The Problem of Authority in Christian Education -- By: Roy B. Zuck

Journal: Bibliotheca Sacra
Volume: BSAC 119:473 (Jan 1962)
Article: The Problem of Authority in Christian Education
Author: Roy B. Zuck


The Problem of Authority in Christian Education

Roy B. Zuck

[Roy B. Zuck is Editor of Training Hour Publications, Scripture Press Foundation.]

The problem of authority is one of the basic issues confronting all Christian educators. Sunday School teachers, leaders in local churches, and Christian instructors in lower and higher education are faced with the problem of determining what is the authoritative guide, the reliable standard, or normative source of direction in the curriculum of Christian education.

Much of what happens in teaching situations is determined by the teacher’s concept of the final authority in Christian education. Lesson aims or objectives, classroom atmosphere, student activities, teaching materials, lesson approaches, and subject matter are influenced by the teacher’s outlook on this problem.

According to Packer, “the problem of authority is the most fundamental problem that the Christian church ever faces.”1 Evangelical educators would agree with Elliott (who is a liberal religious educator) that “the issues in regard to religious education center in the source of authority.”2

What, then, should teachers and students accept as the standard of conduct and the criterion of truth? What should Christian educators look to as that which determines what pupils should believe and practice? What is the ultimate voice of authority for Christian education? Is it the church? Teachers? Pupils and their religious experiences? The Bible?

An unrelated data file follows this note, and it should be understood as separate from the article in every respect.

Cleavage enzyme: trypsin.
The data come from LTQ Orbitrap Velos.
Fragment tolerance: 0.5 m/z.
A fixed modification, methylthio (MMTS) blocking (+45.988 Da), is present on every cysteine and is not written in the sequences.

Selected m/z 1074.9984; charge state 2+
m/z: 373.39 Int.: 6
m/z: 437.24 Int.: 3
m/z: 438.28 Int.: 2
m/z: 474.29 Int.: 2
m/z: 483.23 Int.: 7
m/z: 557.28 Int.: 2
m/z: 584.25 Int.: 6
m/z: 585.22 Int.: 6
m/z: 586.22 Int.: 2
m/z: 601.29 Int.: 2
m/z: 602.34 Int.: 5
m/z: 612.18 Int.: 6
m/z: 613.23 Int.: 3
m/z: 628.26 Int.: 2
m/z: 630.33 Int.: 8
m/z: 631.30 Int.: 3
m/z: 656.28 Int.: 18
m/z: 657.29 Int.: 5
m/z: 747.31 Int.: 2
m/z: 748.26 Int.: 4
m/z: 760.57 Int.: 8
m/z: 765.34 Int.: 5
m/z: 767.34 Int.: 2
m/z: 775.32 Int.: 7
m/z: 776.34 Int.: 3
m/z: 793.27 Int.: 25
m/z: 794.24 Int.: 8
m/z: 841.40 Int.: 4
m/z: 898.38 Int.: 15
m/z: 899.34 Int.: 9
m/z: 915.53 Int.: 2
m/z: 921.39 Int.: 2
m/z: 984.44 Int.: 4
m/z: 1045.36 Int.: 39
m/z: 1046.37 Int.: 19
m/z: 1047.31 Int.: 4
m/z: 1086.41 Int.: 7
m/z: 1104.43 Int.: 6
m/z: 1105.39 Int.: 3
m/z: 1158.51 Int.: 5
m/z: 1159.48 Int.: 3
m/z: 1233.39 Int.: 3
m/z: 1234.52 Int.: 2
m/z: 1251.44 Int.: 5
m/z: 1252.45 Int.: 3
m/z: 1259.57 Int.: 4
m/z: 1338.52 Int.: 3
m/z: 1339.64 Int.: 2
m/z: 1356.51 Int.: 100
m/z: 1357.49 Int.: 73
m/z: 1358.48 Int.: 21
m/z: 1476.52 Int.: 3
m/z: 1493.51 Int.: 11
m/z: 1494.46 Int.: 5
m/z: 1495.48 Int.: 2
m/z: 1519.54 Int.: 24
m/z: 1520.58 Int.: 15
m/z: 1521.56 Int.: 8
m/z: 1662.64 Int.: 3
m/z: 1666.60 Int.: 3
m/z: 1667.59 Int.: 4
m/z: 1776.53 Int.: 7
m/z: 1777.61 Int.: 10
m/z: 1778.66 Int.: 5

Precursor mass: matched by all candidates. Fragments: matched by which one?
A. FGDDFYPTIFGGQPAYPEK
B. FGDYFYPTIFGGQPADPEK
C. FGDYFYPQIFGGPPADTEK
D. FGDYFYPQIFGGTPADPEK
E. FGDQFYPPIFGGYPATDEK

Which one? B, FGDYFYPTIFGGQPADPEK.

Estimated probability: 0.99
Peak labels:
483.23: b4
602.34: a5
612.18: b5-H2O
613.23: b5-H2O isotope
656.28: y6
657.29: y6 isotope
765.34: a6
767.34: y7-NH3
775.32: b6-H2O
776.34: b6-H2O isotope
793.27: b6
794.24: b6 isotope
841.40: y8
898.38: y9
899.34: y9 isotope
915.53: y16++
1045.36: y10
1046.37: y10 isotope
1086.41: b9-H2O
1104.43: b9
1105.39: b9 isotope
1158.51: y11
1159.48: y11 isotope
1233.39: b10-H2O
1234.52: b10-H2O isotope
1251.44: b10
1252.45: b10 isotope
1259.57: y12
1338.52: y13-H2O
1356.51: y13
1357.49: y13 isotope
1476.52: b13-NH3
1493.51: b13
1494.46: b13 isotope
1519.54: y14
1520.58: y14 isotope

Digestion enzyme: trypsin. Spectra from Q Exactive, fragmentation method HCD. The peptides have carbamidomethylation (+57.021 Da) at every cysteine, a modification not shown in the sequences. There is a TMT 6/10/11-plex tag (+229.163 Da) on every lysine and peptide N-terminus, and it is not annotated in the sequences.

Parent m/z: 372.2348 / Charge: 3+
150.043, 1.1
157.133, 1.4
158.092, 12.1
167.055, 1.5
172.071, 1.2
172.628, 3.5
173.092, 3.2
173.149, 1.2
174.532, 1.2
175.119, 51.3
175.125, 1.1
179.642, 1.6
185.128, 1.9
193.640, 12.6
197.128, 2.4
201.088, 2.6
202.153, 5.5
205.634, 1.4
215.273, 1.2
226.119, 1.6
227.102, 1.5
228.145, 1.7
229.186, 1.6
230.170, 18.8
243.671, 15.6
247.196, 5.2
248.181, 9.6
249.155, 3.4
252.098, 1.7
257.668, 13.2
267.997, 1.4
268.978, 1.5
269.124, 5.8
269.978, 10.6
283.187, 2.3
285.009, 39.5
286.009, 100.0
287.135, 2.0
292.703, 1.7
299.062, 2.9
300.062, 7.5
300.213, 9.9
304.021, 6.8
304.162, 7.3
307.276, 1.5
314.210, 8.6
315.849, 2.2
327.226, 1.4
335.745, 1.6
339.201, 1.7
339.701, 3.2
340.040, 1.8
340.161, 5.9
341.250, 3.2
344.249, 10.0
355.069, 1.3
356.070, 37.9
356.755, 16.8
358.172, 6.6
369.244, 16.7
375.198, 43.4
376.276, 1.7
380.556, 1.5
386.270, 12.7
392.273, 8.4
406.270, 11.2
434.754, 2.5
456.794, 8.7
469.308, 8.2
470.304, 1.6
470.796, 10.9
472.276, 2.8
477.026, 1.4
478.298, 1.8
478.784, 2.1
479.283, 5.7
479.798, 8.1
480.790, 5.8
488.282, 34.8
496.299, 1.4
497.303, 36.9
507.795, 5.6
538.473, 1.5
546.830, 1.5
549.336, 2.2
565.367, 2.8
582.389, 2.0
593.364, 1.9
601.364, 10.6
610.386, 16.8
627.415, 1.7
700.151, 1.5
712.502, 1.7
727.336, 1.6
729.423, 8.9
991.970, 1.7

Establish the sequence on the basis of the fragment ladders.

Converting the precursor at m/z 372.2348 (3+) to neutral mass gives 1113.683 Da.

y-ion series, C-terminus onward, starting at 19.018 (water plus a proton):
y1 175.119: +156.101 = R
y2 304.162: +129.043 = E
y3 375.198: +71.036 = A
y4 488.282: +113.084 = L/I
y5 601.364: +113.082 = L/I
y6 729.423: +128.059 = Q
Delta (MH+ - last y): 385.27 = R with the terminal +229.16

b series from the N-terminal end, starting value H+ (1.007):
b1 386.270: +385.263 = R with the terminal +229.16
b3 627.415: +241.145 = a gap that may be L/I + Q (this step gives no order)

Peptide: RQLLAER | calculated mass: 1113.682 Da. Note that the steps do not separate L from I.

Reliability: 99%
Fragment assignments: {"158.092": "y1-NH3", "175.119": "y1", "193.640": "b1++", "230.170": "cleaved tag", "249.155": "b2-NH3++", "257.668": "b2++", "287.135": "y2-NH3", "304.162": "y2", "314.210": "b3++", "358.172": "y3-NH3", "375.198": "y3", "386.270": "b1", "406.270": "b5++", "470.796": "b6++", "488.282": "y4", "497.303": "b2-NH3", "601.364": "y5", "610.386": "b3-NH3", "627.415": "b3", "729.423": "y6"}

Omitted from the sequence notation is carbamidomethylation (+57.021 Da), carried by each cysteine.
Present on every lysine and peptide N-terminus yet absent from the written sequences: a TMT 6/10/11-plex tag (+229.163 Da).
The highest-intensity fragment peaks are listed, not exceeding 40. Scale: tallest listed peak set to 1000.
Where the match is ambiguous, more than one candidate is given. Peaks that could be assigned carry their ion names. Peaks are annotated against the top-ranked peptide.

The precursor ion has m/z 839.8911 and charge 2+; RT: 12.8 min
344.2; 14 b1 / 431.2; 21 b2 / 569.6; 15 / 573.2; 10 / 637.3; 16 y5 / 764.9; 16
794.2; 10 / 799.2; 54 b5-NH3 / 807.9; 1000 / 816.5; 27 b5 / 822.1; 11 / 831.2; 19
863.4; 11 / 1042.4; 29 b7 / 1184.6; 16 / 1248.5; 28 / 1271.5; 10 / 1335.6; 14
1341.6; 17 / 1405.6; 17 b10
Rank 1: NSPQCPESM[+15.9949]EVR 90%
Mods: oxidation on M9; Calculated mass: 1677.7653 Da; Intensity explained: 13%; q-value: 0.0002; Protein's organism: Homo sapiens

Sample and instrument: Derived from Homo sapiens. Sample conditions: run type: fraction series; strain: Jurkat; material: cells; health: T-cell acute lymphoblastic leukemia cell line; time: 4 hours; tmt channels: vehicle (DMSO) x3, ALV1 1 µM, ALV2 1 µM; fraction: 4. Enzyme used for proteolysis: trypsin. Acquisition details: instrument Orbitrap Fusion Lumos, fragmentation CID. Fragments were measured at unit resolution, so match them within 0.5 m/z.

The Church as Authority

Ecclesiastical authoritarianism claims that the final authority for faith and life is the official teaching of the institutional church. In this view, the church and the creeds, doctrinal postulates, ecclesiastical pronouncements, and tradition are the sources and tests of doctrinal subject matter and curriculum structure. These fall into the twofold classification of written and oral tradition. This view is held by Roman Catholicism and a few Protestant churches. Proctor has this to say about those who believe in ecclesiastical authority: “Thus some argue that the apostles have transmitted their authority to episcopal successors, or that the church itself is authoritative, or that there is an authoritative apostolic tradition in addition to the written testimony of the New Testament, or that the first interpretations and decisions of the early church have a distinctive authority, so that there is at least a continual interplay of authorities in the church under the direction of the Holy Spirit.”3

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